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Prediction Time
Global-warming "truths" are not as certain as some claim them to be.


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The United Nations has just released, with much hoopla, a summary of its report on the current state of global-warming science. This is the fourth in a series of reports that the U.N. Intergovernmental Panel on Climate Change (IPCC) has issued every five years since 1996. From 1996 through today, these reports have asserted a steadily increasing level of certainty that human activities cause global warming. The current summary indicates that the IPCC is “90% confident” that we have caused global warming. The summary further implies that if we double the concentration of carbon dioxide (CO2) in the atmosphere, the IPCC is 90 percent onfident that we will cause further warming of 3° C /- 1.5°C.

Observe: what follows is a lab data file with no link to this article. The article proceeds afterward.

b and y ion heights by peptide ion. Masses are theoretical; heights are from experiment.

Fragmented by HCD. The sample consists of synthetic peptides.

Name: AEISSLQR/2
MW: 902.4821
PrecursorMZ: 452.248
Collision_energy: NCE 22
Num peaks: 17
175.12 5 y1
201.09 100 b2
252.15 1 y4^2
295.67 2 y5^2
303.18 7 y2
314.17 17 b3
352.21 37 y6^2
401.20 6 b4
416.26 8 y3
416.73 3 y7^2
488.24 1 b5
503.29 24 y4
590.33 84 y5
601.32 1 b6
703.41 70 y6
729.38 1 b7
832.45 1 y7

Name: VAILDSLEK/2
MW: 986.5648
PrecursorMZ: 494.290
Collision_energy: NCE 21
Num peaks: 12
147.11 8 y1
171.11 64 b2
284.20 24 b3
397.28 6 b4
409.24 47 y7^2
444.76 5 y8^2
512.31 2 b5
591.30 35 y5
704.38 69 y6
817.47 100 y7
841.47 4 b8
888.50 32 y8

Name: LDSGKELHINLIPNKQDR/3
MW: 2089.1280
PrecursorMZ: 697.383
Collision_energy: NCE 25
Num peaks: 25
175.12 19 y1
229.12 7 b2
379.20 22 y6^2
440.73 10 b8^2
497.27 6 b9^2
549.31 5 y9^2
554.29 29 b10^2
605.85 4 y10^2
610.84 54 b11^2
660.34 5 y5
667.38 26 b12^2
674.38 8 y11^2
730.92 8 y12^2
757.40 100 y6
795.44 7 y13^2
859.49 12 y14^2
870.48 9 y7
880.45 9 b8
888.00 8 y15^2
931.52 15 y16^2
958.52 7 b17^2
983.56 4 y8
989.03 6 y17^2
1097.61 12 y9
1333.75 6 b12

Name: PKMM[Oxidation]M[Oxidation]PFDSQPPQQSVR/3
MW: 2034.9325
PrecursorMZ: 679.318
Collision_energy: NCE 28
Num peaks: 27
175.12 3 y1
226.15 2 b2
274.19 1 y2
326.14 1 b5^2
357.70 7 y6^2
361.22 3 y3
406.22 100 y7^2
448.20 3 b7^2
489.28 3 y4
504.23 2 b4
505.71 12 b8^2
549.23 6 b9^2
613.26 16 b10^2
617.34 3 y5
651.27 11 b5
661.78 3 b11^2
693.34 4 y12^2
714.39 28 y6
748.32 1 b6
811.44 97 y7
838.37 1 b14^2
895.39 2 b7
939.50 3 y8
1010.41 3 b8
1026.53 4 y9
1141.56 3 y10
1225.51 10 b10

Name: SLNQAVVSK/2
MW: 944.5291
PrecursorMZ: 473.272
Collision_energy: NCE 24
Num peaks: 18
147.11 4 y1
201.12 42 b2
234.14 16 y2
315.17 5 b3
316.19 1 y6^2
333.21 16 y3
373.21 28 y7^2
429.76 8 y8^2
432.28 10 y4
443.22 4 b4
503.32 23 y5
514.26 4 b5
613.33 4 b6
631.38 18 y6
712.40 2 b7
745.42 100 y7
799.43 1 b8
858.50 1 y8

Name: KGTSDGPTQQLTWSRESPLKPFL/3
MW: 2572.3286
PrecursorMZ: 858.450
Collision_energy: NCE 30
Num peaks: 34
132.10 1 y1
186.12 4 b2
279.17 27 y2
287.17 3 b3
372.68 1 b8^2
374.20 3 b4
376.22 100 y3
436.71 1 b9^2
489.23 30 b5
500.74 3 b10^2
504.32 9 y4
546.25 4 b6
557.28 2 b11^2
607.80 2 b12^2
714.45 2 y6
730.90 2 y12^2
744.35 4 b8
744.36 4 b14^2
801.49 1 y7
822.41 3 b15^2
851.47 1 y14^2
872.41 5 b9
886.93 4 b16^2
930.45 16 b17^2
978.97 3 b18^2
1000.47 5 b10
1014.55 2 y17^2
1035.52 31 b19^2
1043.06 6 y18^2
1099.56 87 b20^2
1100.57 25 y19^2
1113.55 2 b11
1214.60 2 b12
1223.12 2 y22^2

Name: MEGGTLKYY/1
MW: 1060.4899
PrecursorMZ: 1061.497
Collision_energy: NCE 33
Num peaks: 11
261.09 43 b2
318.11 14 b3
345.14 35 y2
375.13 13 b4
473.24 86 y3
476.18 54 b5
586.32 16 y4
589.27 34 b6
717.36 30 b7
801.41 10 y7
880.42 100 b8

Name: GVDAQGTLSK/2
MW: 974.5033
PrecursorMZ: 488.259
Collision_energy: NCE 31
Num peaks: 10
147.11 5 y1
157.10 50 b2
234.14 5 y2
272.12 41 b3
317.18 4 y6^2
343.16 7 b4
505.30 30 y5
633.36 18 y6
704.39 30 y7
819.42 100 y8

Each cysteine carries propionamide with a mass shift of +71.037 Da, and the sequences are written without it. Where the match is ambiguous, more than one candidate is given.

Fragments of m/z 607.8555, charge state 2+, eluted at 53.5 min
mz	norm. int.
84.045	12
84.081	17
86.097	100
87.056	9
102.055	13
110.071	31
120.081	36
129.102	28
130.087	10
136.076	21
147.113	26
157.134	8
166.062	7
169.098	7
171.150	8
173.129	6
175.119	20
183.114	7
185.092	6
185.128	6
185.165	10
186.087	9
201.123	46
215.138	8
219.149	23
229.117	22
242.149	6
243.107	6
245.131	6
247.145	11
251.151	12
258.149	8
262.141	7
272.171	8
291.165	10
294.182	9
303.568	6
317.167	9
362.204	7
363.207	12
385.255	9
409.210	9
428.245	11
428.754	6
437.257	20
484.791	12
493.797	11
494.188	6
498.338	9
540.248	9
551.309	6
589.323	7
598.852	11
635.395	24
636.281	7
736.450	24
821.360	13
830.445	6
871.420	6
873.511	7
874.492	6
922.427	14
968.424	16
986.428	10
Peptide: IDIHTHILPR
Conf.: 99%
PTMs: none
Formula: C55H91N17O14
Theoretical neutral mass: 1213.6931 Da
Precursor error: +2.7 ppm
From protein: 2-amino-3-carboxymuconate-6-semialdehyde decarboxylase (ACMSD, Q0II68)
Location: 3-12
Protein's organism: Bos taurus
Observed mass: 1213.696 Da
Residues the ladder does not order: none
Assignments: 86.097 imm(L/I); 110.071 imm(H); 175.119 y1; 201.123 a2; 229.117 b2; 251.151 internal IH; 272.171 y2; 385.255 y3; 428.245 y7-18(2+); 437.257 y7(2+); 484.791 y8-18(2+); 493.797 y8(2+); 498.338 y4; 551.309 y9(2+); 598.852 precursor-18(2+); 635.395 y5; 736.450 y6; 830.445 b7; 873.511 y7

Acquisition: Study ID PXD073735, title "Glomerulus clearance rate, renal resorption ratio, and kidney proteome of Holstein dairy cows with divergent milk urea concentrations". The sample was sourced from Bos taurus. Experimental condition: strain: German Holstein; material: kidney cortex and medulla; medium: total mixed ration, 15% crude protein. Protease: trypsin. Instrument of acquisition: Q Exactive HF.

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But what do these statements of confidence really mean? They are not derived mathematically from the type of normal probability distributions that are used when, for example, determining the margin of error in a political poll (say, /- 5%). IPCC estimates of “confidence” are really what we would mean by this word in everyday conversation–a subjective statement of opinion. This is a very big deal, since bounding the uncertainty in climate predictions is central to deciding what, if anything, we should do about them.

What We Know
Three key assertions in the global-warming debate are supported by a very large body of evidence. One, the concentration of CO2 in the atmosphere has increased by approximately 35 percent over roughly the last 150 years. Two, global temperatures have risen something like 0.6° C over this period. Three, CO2 is a greenhouse gas, meaning simply that it absorbs and redirects infrared (longer-wavelength) radiation but not shorter-wavelength radiation.